top of page

7 Fun & Imaginative Activities for Kids

Children love to play make-believe, but some children are a bit more… imaginative than others! Imaginative children are generally more creative, better problem-solvers, and more confident than their peers, so child psychologists emphasize the need for imaginative play. Sadly, the modern world’s fixation on television, video games, and highly structured activities tends to stifle, rather than encourage, imagination. Here are some imaginative activities for kids to help them grow and develop their creativity!

Dress Up

Dress-up and let’s pretend games have fostered imagination activities for kids for centuries. Encourage them to create their own imaginary worlds with a trunk of dress-up clothing. Old Halloween costumes, interesting clothing from thrift stores, and a selection of hats and accessories can keep kids occupied for hours. You could even decorate the outside of your trunk yourselves!

Reading, but with a twist ;)

Reading encourages children to actively use their imagination in ways movies and television simply cannot. Reading introduces children to a near infinity of worlds and characters to include in their imaginative play, while encouraging them to visualize the book’s story. A television story doesn’t require any mental effort from a child, but books ask them to imagine locations, acts, voices, and feelings.

Combine favourite books with props and toys stimulates pretend play. For instance, if your child loves a pirate book, offer toy ships, bandanas, and a plastic sword and you have all the ingredients needed for swashbuckling adventures on the high seas.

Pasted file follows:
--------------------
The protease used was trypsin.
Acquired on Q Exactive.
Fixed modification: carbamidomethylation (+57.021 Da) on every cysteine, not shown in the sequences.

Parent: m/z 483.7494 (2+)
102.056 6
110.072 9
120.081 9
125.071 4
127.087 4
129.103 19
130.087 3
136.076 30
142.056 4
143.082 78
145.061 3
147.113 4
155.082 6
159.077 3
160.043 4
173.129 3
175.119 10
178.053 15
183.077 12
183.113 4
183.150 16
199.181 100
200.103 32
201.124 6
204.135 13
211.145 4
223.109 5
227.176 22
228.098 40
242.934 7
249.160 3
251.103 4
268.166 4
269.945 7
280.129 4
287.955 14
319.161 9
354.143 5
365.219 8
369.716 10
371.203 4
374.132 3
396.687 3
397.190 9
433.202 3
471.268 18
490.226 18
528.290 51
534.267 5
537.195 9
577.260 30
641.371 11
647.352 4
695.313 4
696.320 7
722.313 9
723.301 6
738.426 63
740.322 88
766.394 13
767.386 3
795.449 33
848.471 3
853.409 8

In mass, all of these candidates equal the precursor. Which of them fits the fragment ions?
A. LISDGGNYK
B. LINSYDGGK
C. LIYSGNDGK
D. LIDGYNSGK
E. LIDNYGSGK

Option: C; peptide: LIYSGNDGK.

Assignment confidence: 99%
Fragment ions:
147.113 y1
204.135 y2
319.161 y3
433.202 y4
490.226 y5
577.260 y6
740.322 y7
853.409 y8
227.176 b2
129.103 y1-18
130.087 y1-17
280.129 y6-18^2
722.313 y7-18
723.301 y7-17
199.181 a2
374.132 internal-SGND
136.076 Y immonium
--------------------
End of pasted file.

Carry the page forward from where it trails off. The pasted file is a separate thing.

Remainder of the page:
Few toys hold the imaginative possibilities of a large cardboard box. To a child, a large box is a fort, a rocket ship, a palace, or a secret headquarters. Boxes just seem to generate imagination activities for kids.

If you don’t have a large box, ask your local furniture or appliance store if they have any boxes you can take. children can decorate the box with crayons and markers, and you can help cut out needed windows, doors, or portholes.

Cloud and Star-Gazing

People have created shapes in the stars and clouds for millennia. Grab a couple of blankets, lie on your back with the kids, and ask them what they see. Have contests to see who can come up with the silliest shapes for new star constellations, or try to guess what each person is. You could also try and draw what you see afterwards!

Arts and Crafts

We’re big on children’s crafts, but right now we’re not talking about the kinds of artwork that requires close supervision from adults. Instead, we’re talking about providing children with paint, pencils, or clay and letting them create their own masterpieces.

Sure, the resulting art may not be as nice or well-formed as more complicated, adult-led crafts, but that’s not the point. You’re allowing your child to explore creativity on her own terms, which helps build a healthy imagination. Of course, you could drop them in one of our Young Art Makers afterschool clubs as well!

Spend Time Outdoors

Why not make the most of the weather while you can?

Nature has inspired the imagination of some of humanity’s most brilliant artists, so why not your child? Ever-changing, the great outdoors offers all manner of opportunities to explore and play, as well as an ongoing source of all-natural leaves, twigs, and flowers for art projects.

Let Them Get Bored

As parents, we’re expected to provide scheduled activities for children on a near continuous basis, as if boredom is the greatest disaster we could afflict on a child.

It isn’t. In fact, allowing children to get bored can stimulate their imagination. Cries of “I’m bored” can be met with a challenge to use their resourcefulness and creativity to entertain themselves. If you’ve already primed them to use their imagination, children will think of something to do (or something they aren’t supposed to do—it pays to keep an eye on things, just in case)!

Marlen Vasilopoulou, Director of Music

9 views0 comments


bottom of page